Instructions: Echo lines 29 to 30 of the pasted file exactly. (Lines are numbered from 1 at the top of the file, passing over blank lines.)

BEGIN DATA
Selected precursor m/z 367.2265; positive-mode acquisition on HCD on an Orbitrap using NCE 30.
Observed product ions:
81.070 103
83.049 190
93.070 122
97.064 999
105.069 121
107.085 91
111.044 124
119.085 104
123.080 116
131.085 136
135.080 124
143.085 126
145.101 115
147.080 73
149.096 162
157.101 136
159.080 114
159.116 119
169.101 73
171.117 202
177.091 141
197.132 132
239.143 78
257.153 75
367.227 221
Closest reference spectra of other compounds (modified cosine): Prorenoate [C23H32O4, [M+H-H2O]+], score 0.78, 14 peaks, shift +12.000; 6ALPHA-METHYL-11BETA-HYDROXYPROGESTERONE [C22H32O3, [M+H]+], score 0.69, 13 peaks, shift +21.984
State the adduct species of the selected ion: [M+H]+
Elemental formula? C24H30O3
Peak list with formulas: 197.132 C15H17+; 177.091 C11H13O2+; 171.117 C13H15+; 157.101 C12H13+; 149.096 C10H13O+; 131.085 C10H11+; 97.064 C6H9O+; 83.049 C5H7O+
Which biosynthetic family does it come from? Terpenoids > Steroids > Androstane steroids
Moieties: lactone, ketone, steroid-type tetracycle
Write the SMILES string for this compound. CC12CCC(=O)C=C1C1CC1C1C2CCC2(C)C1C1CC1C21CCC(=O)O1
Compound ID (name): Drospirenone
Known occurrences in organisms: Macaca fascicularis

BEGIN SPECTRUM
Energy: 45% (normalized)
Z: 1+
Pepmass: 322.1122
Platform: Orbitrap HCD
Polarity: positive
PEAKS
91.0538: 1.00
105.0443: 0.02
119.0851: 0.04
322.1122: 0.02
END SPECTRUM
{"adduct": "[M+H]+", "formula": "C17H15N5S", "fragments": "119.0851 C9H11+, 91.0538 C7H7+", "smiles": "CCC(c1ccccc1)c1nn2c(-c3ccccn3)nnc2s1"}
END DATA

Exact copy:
State the adduct species of the selected ion: [M+H]+
Elemental formula? C24H30O3